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Aerosol formation and growth in aromatic hydrocarbon/NOx systems

Citation

Stern, Jennifer E. (1988) Aerosol formation and growth in aromatic hydrocarbon/NOx systems. Dissertation (Ph.D.), California Institute of Technology. http://resolver.caltech.edu/CaltechETD:etd-12282004-153051

Abstract

The formation of secondary organic aerosol in the atmosphere remains one of the most poorly understood aspects of the air pollution problem in urban areas. Photooxidation of gas-phase emissions produces low vapor pressure species that are converted to the aerosol phase either by homogeneous nucleation of new particles or by condensation onto existing particles. One of the goals in studying aerosol dynamics in atmospheric systems is to determine the factors that govern which of these two pathways dominates in the conversion of gas-phase species to the aerosol phase.

We have conducted an extensive series of experiments aimed at elucidating the physics of atmospheric organic aerosol formation. An outdoor smog chamber was used to study the formation and growth of secondary aerosol resulting from the photooxidation of aromatic hydrocarbons (toluene, m-xylene, ethyl benzene, and 1,3,5-trimethyl benzene) in the presence of NOx. In the experiments, particular emphasis was given to the effect of primary aerosol on the subsequent aerosol evolution in the system. We observed that with a sufficient number concentration of initial seed particles in the system, homogeneous nucleation could be suppressed and all gas-to-particle conversion occurred via condensation onto the seed particles.

Aerosol yields by mass from the gas phase were calculated for each experiment. These yields were somewhat dependent on the initial hydrocarbon/NOx ratio in each experiment, which is an indication of the system reactivity. Average yields for each aromatic species were: toluene - 4.8%, m-xylene - 3.5%, ethyl benzene - 1.9%, and 1,3,5-trimethyl benzene - 2.4%. These results are in good agreement with previous determinations of aerosol yield for the toluene and m-xylene systems.

Several models were used to describe the observed aerosol dynamics. An integral model assuming a monodisperse aerosol, developed by Warren and Seinfeld (1984, 1985b), was used to determine apparent saturation vapor pressures of condensible species from the observations of nucleation events. Overall predictions of final number concentrations with the integral model, based on these saturation vapor pressures, were fairly close to the experimentally observed number concentrations.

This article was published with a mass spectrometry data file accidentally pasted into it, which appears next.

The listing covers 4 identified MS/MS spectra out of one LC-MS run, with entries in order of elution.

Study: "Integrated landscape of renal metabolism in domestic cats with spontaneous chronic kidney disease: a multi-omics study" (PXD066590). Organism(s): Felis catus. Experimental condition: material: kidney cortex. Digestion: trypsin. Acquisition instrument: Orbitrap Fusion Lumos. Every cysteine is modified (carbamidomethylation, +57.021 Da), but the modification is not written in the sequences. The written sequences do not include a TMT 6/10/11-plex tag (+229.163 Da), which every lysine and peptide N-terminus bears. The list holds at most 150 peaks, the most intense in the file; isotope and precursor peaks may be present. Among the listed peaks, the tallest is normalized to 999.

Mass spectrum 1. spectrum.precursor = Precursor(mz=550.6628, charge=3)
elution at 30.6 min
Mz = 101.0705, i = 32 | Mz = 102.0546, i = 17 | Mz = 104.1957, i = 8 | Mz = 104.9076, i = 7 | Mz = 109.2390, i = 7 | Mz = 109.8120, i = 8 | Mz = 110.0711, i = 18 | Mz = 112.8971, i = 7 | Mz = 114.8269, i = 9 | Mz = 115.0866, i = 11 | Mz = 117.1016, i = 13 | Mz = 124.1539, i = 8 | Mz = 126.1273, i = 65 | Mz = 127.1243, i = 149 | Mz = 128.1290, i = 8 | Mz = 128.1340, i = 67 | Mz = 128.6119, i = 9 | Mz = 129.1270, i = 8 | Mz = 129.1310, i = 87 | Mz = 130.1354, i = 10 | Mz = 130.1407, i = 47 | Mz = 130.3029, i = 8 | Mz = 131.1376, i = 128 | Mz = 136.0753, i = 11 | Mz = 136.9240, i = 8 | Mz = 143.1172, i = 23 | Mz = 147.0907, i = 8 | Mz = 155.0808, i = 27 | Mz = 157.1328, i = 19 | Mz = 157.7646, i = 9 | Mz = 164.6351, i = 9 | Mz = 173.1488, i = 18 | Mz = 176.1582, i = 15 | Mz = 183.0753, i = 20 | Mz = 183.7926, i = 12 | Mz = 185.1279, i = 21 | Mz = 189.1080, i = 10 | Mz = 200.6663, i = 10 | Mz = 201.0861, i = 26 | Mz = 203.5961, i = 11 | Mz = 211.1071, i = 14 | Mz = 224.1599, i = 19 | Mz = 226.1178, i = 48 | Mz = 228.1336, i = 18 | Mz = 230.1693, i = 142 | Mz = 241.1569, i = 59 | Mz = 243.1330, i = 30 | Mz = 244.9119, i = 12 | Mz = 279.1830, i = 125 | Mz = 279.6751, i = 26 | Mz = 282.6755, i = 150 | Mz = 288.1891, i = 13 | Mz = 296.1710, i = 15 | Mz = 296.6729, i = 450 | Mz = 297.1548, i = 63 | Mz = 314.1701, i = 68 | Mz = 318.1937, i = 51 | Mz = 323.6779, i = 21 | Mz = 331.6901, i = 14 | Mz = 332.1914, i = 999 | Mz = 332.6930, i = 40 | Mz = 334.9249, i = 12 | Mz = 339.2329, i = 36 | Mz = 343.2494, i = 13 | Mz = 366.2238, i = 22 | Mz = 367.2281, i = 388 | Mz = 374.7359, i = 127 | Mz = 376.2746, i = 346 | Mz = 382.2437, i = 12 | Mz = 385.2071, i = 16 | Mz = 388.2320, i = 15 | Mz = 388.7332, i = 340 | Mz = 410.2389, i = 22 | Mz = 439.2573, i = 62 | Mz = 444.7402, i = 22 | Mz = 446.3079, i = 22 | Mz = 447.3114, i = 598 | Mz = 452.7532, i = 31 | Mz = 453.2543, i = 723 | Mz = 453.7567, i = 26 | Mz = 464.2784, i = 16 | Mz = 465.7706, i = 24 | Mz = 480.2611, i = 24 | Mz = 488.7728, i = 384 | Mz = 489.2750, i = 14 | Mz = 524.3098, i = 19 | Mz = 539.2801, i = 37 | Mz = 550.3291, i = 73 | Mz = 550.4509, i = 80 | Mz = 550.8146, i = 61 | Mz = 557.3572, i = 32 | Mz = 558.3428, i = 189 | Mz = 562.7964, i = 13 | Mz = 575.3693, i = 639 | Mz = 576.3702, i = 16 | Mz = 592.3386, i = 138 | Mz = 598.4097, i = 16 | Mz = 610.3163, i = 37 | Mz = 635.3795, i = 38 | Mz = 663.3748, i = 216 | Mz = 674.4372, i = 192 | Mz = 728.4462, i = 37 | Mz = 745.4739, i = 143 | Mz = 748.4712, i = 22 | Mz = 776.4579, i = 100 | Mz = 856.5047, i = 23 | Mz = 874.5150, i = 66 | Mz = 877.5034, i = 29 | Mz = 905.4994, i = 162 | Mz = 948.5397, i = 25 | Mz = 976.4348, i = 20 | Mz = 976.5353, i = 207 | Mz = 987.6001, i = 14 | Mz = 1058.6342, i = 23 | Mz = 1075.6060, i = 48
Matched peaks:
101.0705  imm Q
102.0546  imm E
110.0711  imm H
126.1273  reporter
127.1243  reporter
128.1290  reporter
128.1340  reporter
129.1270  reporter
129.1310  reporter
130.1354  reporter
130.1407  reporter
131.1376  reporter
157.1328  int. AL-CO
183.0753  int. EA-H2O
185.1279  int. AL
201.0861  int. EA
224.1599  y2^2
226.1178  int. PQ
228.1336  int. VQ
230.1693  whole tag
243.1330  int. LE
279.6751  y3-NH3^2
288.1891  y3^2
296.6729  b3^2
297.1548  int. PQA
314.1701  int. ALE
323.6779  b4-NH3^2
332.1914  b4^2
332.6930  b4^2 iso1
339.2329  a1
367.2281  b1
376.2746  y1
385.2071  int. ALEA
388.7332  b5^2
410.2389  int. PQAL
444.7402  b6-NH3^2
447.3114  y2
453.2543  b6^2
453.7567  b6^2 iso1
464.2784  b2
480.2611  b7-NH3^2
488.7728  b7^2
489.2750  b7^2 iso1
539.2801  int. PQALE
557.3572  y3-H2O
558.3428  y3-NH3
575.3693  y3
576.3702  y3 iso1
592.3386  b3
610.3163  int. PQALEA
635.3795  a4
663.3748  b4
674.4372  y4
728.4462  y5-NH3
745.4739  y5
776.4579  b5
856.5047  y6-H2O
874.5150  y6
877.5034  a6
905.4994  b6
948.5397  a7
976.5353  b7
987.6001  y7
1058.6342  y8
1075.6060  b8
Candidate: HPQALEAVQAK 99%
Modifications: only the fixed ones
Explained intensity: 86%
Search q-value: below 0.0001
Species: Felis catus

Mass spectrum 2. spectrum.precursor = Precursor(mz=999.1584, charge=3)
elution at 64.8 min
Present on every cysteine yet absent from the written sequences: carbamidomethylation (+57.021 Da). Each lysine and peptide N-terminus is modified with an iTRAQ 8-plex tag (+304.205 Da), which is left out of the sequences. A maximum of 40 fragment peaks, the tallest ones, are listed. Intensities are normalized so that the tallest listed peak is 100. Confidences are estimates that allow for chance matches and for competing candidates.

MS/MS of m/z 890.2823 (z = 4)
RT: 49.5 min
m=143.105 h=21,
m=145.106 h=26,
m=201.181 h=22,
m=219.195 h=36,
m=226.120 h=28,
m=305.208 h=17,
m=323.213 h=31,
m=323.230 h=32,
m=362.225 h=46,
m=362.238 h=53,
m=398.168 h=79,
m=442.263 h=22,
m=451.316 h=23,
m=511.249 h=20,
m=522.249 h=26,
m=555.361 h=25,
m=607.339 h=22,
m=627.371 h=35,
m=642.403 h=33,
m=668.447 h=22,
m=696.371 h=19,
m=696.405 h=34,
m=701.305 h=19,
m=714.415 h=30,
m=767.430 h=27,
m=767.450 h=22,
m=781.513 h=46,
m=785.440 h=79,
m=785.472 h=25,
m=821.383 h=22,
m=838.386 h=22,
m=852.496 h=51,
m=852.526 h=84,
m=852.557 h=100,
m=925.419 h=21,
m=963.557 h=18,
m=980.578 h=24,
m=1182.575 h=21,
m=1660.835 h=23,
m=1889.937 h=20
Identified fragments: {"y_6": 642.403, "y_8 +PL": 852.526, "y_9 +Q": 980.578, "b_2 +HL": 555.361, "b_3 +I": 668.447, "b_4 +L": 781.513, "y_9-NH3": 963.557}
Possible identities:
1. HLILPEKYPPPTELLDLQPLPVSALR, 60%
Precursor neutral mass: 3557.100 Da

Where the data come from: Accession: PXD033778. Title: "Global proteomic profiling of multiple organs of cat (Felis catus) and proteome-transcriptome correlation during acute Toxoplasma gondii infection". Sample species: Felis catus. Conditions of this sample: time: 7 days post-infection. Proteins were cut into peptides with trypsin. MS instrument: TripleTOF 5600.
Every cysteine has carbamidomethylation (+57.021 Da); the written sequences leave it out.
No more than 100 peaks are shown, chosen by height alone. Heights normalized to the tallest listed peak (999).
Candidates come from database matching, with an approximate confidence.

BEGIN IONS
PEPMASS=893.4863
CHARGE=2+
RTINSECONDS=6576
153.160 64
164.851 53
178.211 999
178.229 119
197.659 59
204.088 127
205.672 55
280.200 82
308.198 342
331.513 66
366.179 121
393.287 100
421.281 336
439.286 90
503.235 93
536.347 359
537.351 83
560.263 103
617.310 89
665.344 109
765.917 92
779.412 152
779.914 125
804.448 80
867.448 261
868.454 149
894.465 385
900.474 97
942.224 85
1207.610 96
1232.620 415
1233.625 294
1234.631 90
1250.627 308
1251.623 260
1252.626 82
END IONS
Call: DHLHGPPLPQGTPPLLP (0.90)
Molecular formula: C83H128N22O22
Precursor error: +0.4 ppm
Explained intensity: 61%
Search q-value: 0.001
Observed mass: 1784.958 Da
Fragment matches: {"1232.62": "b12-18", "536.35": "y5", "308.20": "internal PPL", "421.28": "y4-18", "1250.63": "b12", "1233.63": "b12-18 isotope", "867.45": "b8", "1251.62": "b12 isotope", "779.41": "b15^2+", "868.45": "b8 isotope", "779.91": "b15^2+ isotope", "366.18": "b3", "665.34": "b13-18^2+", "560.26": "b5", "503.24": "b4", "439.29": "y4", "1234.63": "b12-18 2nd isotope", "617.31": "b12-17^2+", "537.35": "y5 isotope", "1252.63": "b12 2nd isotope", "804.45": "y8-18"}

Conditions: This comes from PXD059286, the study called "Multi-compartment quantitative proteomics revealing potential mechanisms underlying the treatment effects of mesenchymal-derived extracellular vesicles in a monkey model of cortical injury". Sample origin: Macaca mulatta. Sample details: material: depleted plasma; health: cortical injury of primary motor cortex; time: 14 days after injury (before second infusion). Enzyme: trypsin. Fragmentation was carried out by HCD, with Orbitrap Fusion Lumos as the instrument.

An analysis of the rate of aerosol growth was carried out for those experiments exhibiting uniform condensational growth. This analysis provided estimates for the gas-phase partial pressures of the condensible species, which could be compared with the integral model vapor pressures to give approximate saturation ratios during these periods of growth.

Full aerosol size distribution simulations were performed using the sectional model ESMAP (Warren and Seinfeld, 1985a), based on the work of Gelbard et al. (1980). Number concentrations resulting from these predictions were higher than those of the integral model, since the condensation rate on a polydisperse aerosol is smaller than that on a monodisperse distribution, leading to a higher nucleation rate. Comparisons of predicted and observed size, distributions during the course of each experiment were limited in accuracy by the numerical diffusion associated with current versions of the sectional model.

Item Type:Thesis (Dissertation (Ph.D.))
Degree Grantor:California Institute of Technology
Division:Chemistry and Chemical Engineering
Major Option:Chemical Engineering
Thesis Availability:Restricted to Caltech community only
Research Advisor(s):
  • Seinfeld, John H. (advisor)
  • Flagan, Richard C. (co-advisor)
Thesis Committee:
  • Unknown, Unknown
Defense Date:25 November 1987
Record Number:CaltechETD:etd-12282004-153051
Persistent URL:http://resolver.caltech.edu/CaltechETD:etd-12282004-153051
Default Usage Policy:No commercial reproduction, distribution, display or performance rights in this work are provided.
ID Code:5148
Collection:CaltechTHESIS
Deposited By: Imported from ETD-db
Deposited On:29 Dec 2004
Last Modified:26 Dec 2012 03:15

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